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Reviews » Theatrical Reviews » The Orphanage
The Orphanage
Picturehouse // R // December 28, 2007
Review by Jamie S. Rich | posted January 11, 2008 | E-mail the Author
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It makes a certain kind of sense that a horror movie like The Orphanage would invoke the spirit of Peter Pan in its twisty narrative. There is nothing like a good ghost story to inspire our imaginations, and imagination is the thing that so many of us lose when we grow up. Of course, there are also more dangerous lessons to be gleaned from Pan, particularly the danger of being stuck in one place, be it the eternal boy who can't move on or the avenging Hook who won't quit until he gets his revenge. Such things are also grist for the spooky mill in this Spanish tale of a haunted children's home.

Directed by Juan Antonio Bayona from a screenplay by Sergio G. Sanchez, The Orphanage has a similar feel to other fright fests that have come from Spain and Latin America in recent years, most notably Alejandro Amenabar's The Others and Guillermo del Toro's Devil's Backbone. del Toro also served as a producer on The Orphanage, so it's no surprise that Bayona and Sanchez share the same love of storytelling that has made del Toro's best films such a pleasure to watch. That's right, unlike Hollywood's endless recycling of iconic horror franchises and remakes of Asian curse pictures, The Orphanage has an honest-to-goodness story. There is an art to spinning a scary yarn, and The Orphanage sucks you in with its intrigue; then once it has your tantalized, it delivers the scares.

The plot revolves around an old Spanish house that had once been an orphanage. One of its former tenants, Laura (Belen Ruede, The Sea Inside), has now returned to reclaim the place that gave her a start in life. As one of the few kids who actually got adopted and left, she now wants to open a home where she can help mentally challenged and other special needs children. She has an adopted son of her own, Simón (Roger Princep), who was born with HIV. Caring for children is almost like a crusade for her, one that her husband Carlos (Fernando Cayo) sympathetically goes along with.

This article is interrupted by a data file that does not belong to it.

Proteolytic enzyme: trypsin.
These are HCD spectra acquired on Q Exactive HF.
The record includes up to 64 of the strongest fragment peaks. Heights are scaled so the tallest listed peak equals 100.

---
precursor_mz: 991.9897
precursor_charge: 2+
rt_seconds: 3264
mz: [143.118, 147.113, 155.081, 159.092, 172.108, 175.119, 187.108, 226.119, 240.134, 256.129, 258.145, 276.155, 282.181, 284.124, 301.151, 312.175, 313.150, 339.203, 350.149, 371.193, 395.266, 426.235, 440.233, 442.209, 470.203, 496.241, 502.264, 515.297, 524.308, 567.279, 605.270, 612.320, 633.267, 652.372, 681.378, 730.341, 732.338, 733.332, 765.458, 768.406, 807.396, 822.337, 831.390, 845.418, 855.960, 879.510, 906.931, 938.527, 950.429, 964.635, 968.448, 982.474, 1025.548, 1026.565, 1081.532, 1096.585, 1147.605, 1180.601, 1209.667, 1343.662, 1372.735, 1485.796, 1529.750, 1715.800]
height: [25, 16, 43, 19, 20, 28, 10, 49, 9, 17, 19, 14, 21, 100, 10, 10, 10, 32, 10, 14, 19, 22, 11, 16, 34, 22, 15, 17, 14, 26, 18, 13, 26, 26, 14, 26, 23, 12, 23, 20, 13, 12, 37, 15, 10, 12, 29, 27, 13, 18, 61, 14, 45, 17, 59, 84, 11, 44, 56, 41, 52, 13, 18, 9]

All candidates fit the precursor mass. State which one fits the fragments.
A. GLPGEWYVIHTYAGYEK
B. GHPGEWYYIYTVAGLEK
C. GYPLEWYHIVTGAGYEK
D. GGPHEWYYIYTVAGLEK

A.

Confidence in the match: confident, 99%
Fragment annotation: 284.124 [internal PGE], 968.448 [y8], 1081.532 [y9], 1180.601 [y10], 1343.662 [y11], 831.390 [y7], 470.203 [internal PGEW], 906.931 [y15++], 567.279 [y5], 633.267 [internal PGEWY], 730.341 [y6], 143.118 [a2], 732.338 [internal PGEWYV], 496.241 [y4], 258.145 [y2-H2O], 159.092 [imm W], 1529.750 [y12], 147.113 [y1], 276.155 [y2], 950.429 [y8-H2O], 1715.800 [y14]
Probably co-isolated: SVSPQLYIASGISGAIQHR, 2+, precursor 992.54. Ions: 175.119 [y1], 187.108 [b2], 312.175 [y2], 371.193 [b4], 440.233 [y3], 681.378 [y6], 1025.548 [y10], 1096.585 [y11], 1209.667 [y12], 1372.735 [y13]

When the family arrived at the house, Simón had two imaginary friends. Within days of being there, he has gathered five new ones, including a strange child named Tomas who wears a raggedy burlap mask over his head. Simón plays elaborate treasure hunting games that he says his new friends set up for him and also draws pictures of these playmates. His parents believe he is in a phase that he will grow out of when the other children arrive, and he can occupy his time with some flesh and blood friends.

Only, on the day the other kids come, Simón has a tantrum and stays in his room. When Laura goes to look for him, he is gone, nowhere to be found. She is also attacked by a child dressed like Tomas. She suspects something otherworldly is going on, a conviction that grows the longer the hunt for Simón continues.

That's about all I really want to say about The Orphanage. The filmmakers have taken such great care to construct a story that reveals itself in such an inventive, seductive fashion, it seems criminal to talk about it too much. I want you to go and see the movie and have the same experience I had. There are some real chills to be found in The Orphanage, as well as some genuine shocks that will likely make you jump in your seat. It's where that whole thing about imagination comes into play. The creators of this movie know that if they can spark yours, you'll completely buy into the web they are weaving, and the more entangled you become, the more you're going to enjoy it.

Jamie S. Rich is a novelist and comic book writer. He is best known for his collaborations with Joelle Jones, including the hardboiled crime comic book You Have Killed Me, the challenging romance 12 Reasons Why I Love Her, and the 2007 prose novel Have You Seen the Horizon Lately?, for which Jones did the cover. All three were published by Oni Press. His most recent projects include the futuristic romance A Boy and a Girl with Natalie Nourigat; Archer Coe and the Thousand Natural Shocks, a loopy crime tale drawn by Dan Christensen; and the horror miniseries Madame Frankenstein, a collaboration with Megan Levens. Follow Rich's blog at Confessions123.com.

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